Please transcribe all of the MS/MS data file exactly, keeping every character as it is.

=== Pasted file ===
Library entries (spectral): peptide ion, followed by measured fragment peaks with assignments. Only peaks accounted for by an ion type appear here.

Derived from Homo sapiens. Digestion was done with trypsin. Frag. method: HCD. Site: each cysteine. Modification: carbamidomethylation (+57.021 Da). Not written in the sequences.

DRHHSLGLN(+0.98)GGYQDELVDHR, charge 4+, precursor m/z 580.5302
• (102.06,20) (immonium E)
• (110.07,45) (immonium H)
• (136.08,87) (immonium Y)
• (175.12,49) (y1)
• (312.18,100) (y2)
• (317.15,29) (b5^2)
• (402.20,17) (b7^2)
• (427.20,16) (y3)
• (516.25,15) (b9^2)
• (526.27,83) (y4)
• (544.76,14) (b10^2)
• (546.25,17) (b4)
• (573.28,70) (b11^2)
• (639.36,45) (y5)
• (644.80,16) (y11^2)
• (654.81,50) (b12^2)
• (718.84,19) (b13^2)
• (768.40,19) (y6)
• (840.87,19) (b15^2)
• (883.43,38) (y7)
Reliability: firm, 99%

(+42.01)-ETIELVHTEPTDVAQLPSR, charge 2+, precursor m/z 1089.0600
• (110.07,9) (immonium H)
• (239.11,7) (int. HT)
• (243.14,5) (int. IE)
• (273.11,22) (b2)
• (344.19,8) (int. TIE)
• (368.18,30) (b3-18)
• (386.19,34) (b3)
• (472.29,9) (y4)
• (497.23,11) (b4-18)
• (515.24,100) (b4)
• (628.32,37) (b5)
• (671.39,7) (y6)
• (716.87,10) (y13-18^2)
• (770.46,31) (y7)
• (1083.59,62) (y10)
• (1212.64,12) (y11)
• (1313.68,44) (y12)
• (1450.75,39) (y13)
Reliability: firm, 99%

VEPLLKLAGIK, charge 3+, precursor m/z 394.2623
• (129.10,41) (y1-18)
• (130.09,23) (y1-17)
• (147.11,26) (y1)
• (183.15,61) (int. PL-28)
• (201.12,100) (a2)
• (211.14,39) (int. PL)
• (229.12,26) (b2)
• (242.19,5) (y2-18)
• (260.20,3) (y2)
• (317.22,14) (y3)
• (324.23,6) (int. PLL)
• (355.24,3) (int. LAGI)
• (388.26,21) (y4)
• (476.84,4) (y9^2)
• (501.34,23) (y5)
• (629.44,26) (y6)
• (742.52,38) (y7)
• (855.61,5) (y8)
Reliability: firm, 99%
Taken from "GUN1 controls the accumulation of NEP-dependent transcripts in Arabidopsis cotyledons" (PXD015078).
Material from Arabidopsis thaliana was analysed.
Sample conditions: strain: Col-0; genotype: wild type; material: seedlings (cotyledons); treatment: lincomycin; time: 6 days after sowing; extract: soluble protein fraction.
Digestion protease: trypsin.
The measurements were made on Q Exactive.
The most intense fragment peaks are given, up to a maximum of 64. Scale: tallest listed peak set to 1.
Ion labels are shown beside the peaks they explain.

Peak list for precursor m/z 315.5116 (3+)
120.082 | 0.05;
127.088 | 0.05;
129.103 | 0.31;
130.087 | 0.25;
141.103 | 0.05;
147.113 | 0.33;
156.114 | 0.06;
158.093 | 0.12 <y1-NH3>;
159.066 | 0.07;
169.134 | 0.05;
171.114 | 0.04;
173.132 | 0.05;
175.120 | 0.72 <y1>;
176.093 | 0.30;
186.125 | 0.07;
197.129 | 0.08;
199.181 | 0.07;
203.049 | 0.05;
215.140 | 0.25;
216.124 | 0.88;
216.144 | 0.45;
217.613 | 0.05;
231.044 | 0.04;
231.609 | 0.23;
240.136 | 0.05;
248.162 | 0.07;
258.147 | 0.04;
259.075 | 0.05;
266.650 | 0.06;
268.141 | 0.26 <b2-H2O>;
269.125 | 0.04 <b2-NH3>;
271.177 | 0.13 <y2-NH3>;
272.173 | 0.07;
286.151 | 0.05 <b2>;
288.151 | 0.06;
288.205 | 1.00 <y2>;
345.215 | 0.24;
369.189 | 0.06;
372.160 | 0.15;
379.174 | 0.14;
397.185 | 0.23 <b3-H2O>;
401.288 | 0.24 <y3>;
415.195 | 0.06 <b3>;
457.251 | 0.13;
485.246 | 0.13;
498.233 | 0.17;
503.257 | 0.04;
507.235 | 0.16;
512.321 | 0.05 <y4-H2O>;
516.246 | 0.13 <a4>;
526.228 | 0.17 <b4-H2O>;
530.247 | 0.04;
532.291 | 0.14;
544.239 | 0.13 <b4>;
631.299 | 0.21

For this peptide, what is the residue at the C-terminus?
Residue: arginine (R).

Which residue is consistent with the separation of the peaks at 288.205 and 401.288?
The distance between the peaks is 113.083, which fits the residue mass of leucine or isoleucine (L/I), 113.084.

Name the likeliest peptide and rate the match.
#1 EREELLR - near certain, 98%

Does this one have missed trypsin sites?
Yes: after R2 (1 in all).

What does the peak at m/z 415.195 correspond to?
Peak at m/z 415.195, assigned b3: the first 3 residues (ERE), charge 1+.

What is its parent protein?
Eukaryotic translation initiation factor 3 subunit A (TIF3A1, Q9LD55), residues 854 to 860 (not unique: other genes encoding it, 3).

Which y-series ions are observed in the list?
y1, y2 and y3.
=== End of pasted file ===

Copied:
Library entries (spectral): peptide ion, followed by measured fragment peaks with assignments. Only peaks accounted for by an ion type appear here.

Derived from Homo sapiens. Digestion was done with trypsin. Frag. method: HCD. Site: each cysteine. Modification: carbamidomethylation (+57.021 Da). Not written in the sequences.

DRHHSLGLN(+0.98)GGYQDELVDHR, charge 4+, precursor m/z 580.5302
• (102.06,20) (immonium E)
• (110.07,45) (immonium H)
• (136.08,87) (immonium Y)
• (175.12,49) (y1)
• (312.18,100) (y2)
• (317.15,29) (b5^2)
• (402.20,17) (b7^2)
• (427.20,16) (y3)
• (516.25,15) (b9^2)
• (526.27,83) (y4)
• (544.76,14) (b10^2)
• (546.25,17) (b4)
• (573.28,70) (b11^2)
• (639.36,45) (y5)
• (644.80,16) (y11^2)
• (654.81,50) (b12^2)
• (718.84,19) (b13^2)
• (768.40,19) (y6)
• (840.87,19) (b15^2)
• (883.43,38) (y7)
Reliability: firm, 99%

(+42.01)-ETIELVHTEPTDVAQLPSR, charge 2+, precursor m/z 1089.0600
• (110.07,9) (immonium H)
• (239.11,7) (int. HT)
• (243.14,5) (int. IE)
• (273.11,22) (b2)
• (344.19,8) (int. TIE)
• (368.18,30) (b3-18)
• (386.19,34) (b3)
• (472.29,9) (y4)
• (497.23,11) (b4-18)
• (515.24,100) (b4)
• (628.32,37) (b5)
• (671.39,7) (y6)
• (716.87,10) (y13-18^2)
• (770.46,31) (y7)
• (1083.59,62) (y10)
• (1212.64,12) (y11)
• (1313.68,44) (y12)
• (1450.75,39) (y13)
Reliability: firm, 99%

VEPLLKLAGIK, charge 3+, precursor m/z 394.2623
• (129.10,41) (y1-18)
• (130.09,23) (y1-17)
• (147.11,26) (y1)
• (183.15,61) (int. PL-28)
• (201.12,100) (a2)
• (211.14,39) (int. PL)
• (229.12,26) (b2)
• (242.19,5) (y2-18)
• (260.20,3) (y2)
• (317.22,14) (y3)
• (324.23,6) (int. PLL)
• (355.24,3) (int. LAGI)
• (388.26,21) (y4)
• (476.84,4) (y9^2)
• (501.34,23) (y5)
• (629.44,26) (y6)
• (742.52,38) (y7)
• (855.61,5) (y8)
Reliability: firm, 99%
Taken from "GUN1 controls the accumulation of NEP-dependent transcripts in Arabidopsis cotyledons" (PXD015078).
Material from Arabidopsis thaliana was analysed.
Sample conditions: strain: Col-0; genotype: wild type; material: seedlings (cotyledons); treatment: lincomycin; time: 6 days after sowing; extract: soluble protein fraction.
Digestion protease: trypsin.
The measurements were made on Q Exactive.
The most intense fragment peaks are given, up to a maximum of 64. Scale: tallest listed peak set to 1.
Ion labels are shown beside the peaks they explain.

Peak list for precursor m/z 315.5116 (3+)
120.082 | 0.05;
127.088 | 0.05;
129.103 | 0.31;
130.087 | 0.25;
141.103 | 0.05;
147.113 | 0.33;
156.114 | 0.06;
158.093 | 0.12 <y1-NH3>;
159.066 | 0.07;
169.134 | 0.05;
171.114 | 0.04;
173.132 | 0.05;
175.120 | 0.72 <y1>;
176.093 | 0.30;
186.125 | 0.07;
197.129 | 0.08;
199.181 | 0.07;
203.049 | 0.05;
215.140 | 0.25;
216.124 | 0.88;
216.144 | 0.45;
217.613 | 0.05;
231.044 | 0.04;
231.609 | 0.23;
240.136 | 0.05;
248.162 | 0.07;
258.147 | 0.04;
259.075 | 0.05;
266.650 | 0.06;
268.141 | 0.26 <b2-H2O>;
269.125 | 0.04 <b2-NH3>;
271.177 | 0.13 <y2-NH3>;
272.173 | 0.07;
286.151 | 0.05 <b2>;
288.151 | 0.06;
288.205 | 1.00 <y2>;
345.215 | 0.24;
369.189 | 0.06;
372.160 | 0.15;
379.174 | 0.14;
397.185 | 0.23 <b3-H2O>;
401.288 | 0.24 <y3>;
415.195 | 0.06 <b3>;
457.251 | 0.13;
485.246 | 0.13;
498.233 | 0.17;
503.257 | 0.04;
507.235 | 0.16;
512.321 | 0.05 <y4-H2O>;
516.246 | 0.13 <a4>;
526.228 | 0.17 <b4-H2O>;
530.247 | 0.04;
532.291 | 0.14;
544.239 | 0.13 <b4>;
631.299 | 0.21

For this peptide, what is the residue at the C-terminus?
Residue: arginine (R).

Which residue is consistent with the separation of the peaks at 288.205 and 401.288?
The distance between the peaks is 113.083, which fits the residue mass of leucine or isoleucine (L/I), 113.084.

Name the likeliest peptide and rate the match.
#1 EREELLR - near certain, 98%

Does this one have missed trypsin sites?
Yes: after R2 (1 in all).

What does the peak at m/z 415.195 correspond to?
Peak at m/z 415.195, assigned b3: the first 3 residues (ERE), charge 1+.

What is its parent protein?
Eukaryotic translation initiation factor 3 subunit A (TIF3A1, Q9LD55), residues 854 to 860 (not unique: other genes encoding it, 3).

Which y-series ions are observed in the list?
y1, y2 and y3.